Athlete Reflections YNC 2015

By Katrina Kirchgaesser:

A spilled coke. 
The woman sitting next to me on the plane had spilled her coke all over me. It drenched through my pink shorts and dripped into my shoes and made my legs sticky. But to be honest I didn't really care. I was heading to Tampa airport with my teammates for a week of racing with infinite possibilities and a cold soda wasn't going to change that. This was just another little twist in my story of getting to Nationals.

And as the plane descended, I thought of all the twists and turns my journey had taken to get there. The journey to get to the USRowing Youth Nationals was a long one. And definitely not always easy. In numbers it took roughly…

- 3 1/2 years of rowing experience
- 800 practices over the years (counting those long winter erg sessions)
-10,000 miles parents drove over the years to practices/regattas
-12 weeks of dieting to keep weight under 130
-4 times I seriously considered quitting
-At least 200 hours of missed sleep I will never get back
-Countless blisters and tears

 All to spend eight minutes rowing 2,000 meters.
Was it worth it? Definitely.

 The journey is what made going to Nationals all the more sweeter. In rowing, I had to learn about discipline, teamwork, and sportsmanship. I had to learn to embrace pain, to know the difference between pushing myself and making excuses. I had to learn how to act like I helped set the table even if I had my own self doubts. I had to learn what it was to be selfless-to eat healthy not just for myself but to make the boat go faster, to push harder not just for myself but to make the whole team go faster.

 We were built up to imagine Nathan Benderson Park as the mother of all race courses. If we were pilgrims this was our Mecca. A holy place so few get to actually go.The perfect regatta venue. Fair lanes, smooth water, and perhaps most importantly a great viewing area where our coaches and parents could yell their support. This included our Coach Guy who apparently ran a full 500 meters with our boat screaming FIGHT! at the top of his lungs.

 As we drove up to the course the first time I had to catch my breathe and pinch myself because it felt so surreal. I was finally there, and not only that, I was there with teammates who I loved and supported. Teammates that turned to each other to hold and cry when we failed and to hug and cheer when we succeeded, and for those reasons…….. I really didn't mind a spilled coke.

By Natalie Knight:

One of the most important skills I have learned from rowing is setting goals. Throughout the past four years of my rowing career, I have trained hard but have dealt with the disappointments of injury and not making boats. However, along this uncertain journey of mine, my goals have kept me grounded and focused not just on somewhat trivial things – like what seat I sat in at practice on a particular day – but the more significant experiences I wished to have by the end of my senior year. All the smaller goals have led up to the one major goal, the only one that I actually cared about: making it to USRowing Youth Nationals.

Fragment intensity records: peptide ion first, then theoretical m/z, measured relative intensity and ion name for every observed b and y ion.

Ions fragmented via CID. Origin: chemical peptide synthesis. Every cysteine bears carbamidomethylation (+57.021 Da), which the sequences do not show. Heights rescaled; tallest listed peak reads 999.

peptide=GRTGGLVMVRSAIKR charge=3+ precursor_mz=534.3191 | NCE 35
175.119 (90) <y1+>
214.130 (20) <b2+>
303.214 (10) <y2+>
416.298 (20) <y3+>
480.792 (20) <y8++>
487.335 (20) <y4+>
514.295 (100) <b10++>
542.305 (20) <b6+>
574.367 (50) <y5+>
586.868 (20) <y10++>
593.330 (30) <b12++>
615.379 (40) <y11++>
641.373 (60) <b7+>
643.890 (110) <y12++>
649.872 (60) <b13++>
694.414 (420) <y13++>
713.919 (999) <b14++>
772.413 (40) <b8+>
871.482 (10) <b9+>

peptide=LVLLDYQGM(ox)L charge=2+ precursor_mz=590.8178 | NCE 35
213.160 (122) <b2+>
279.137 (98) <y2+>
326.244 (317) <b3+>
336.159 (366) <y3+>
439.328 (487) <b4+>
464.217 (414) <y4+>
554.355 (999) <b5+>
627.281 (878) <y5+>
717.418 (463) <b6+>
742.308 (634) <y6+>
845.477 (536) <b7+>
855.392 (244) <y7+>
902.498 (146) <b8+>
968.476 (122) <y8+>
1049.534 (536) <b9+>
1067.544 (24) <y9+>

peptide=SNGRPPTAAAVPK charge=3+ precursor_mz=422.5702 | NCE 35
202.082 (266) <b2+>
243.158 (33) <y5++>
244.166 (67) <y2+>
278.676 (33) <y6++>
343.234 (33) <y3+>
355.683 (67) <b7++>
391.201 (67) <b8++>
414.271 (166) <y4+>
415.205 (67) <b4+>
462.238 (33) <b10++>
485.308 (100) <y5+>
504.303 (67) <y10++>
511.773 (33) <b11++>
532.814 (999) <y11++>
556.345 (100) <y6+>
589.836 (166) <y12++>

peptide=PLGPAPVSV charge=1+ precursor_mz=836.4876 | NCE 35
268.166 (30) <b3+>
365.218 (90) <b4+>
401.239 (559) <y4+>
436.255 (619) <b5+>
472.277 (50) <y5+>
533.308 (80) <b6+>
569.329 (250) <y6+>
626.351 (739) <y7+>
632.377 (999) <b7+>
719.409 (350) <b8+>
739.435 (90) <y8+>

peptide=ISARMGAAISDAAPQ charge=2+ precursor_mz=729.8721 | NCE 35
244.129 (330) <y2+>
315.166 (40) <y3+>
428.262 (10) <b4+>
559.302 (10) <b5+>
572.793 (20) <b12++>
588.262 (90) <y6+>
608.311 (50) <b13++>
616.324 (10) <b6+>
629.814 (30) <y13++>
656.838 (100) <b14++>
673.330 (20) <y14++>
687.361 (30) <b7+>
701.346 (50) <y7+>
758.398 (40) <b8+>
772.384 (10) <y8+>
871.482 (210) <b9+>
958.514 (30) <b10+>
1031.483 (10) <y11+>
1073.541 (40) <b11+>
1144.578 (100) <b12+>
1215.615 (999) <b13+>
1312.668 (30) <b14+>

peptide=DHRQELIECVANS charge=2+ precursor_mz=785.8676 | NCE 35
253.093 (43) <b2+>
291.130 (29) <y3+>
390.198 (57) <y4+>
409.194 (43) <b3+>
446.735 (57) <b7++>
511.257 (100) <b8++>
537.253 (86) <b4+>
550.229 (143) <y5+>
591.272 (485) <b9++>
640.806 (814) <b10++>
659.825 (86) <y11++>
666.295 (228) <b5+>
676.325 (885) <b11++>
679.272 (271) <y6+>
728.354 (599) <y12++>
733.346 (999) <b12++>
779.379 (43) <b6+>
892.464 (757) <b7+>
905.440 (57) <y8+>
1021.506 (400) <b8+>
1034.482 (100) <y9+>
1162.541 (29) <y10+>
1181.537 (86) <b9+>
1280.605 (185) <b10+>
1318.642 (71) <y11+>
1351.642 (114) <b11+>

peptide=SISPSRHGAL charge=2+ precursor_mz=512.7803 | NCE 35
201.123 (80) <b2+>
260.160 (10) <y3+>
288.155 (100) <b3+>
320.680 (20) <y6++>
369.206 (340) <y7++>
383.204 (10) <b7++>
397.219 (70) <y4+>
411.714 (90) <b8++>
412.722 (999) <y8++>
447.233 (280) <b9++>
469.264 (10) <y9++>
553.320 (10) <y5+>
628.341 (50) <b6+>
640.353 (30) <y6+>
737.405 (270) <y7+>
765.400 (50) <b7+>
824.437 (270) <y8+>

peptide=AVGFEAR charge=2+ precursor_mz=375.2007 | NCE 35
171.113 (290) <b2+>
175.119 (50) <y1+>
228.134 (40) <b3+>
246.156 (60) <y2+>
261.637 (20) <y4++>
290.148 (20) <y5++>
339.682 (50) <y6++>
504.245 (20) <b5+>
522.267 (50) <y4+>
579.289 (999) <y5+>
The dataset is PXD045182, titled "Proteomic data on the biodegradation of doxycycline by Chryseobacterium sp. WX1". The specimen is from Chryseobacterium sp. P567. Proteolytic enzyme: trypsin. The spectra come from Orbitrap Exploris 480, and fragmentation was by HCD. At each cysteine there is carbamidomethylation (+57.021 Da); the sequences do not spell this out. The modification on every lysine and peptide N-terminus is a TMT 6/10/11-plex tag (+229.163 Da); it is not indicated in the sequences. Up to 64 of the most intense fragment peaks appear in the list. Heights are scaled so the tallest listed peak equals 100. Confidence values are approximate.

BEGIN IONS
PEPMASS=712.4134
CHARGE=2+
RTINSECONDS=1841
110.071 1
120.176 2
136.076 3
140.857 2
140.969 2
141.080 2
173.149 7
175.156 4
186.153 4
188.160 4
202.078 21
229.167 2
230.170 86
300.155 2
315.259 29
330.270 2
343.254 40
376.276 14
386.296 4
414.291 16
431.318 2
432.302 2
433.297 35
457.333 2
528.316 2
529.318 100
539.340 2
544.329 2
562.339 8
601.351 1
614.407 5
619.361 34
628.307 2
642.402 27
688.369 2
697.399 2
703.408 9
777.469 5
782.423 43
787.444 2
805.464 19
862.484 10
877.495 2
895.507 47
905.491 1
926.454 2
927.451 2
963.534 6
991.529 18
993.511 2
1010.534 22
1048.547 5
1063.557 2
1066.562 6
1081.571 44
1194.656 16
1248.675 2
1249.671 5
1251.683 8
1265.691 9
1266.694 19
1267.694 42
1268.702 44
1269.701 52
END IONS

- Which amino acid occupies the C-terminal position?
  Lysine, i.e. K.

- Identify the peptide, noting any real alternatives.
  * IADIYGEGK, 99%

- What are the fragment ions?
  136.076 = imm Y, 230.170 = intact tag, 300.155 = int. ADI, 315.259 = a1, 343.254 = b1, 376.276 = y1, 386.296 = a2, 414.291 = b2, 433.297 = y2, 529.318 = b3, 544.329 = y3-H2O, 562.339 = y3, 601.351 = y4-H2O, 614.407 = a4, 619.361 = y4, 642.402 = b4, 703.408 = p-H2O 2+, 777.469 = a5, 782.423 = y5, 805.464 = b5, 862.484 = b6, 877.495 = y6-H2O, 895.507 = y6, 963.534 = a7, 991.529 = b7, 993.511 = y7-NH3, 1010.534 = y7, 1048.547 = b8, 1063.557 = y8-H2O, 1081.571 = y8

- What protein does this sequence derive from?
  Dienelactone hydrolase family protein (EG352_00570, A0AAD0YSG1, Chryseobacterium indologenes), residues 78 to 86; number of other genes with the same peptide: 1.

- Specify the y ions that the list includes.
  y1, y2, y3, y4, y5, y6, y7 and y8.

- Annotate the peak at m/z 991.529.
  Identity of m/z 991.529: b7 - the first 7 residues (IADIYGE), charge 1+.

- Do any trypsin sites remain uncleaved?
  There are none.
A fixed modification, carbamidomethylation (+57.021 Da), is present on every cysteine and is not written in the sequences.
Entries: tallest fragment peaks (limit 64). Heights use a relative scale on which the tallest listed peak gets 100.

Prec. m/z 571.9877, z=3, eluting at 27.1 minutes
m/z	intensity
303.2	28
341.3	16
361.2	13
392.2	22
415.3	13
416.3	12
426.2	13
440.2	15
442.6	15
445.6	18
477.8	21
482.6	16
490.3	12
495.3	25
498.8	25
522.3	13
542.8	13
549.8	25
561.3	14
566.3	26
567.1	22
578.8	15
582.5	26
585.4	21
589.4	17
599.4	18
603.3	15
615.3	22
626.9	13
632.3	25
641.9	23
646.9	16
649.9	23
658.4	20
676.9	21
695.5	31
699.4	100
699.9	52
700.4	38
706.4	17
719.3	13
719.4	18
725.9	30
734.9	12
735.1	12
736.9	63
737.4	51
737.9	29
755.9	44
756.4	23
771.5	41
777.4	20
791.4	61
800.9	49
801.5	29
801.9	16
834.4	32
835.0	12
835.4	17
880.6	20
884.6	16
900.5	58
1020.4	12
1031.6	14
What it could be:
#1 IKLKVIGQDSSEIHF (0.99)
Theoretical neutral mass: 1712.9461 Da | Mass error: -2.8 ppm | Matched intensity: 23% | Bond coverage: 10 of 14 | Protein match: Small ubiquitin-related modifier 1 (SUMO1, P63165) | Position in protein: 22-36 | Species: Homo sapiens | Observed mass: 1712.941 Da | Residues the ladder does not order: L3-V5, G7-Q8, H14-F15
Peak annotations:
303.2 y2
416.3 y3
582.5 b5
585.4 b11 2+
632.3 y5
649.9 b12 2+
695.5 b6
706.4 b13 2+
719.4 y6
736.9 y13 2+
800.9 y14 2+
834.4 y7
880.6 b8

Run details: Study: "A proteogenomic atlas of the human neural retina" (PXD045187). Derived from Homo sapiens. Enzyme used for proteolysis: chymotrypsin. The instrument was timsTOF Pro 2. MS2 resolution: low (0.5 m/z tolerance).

For a long time I could not help but picture myself standing on the podium in 2015 with a medal hanging around my neck. I thought that if I worked hard, as I had been doing, that I could accomplish anything. And to an extent that is true in rowing – hard work absolutely produces results. But what I failed to understand was that just because I was working hard did not mean that other people all around the country were not working just as hard, or harder than I was. 

The first time I walked into Nathan Benderson Park, I was in awe of all the other athletes who looked like they knew exactly what they were doing. I was intimated, to say the least. This was not just one of those regattas where anyone can show up and paddle down the course, but instead the culmination of high school rowing. The fastest athletes and crews looking to crown themselves national champions, and every single one of them had a unique story of how they reached that point.

Honestly, looking back on this experience of training for and competing at Nationals, I would not have done anything differently even though the result was not what I may have envisioned a few years ago. I sacrificed my grades, my social life, and my family. I was incredibly conscientious of everything I was and wasn’t putting into my body. I brought a desire to improve every single practice. I learned about race preparation and recovery, and how vital each is to success. Most importantly, I created unbelievable bonds with my teammates and, together, we fought through every inch on that race course. Although it has taken me a few days to realize, I got so much more out of this experience than “success” would have provided me with. I achieved my goal, had an incredible week with my team, and ultimately could not be prouder of how I ended my high school rowing career.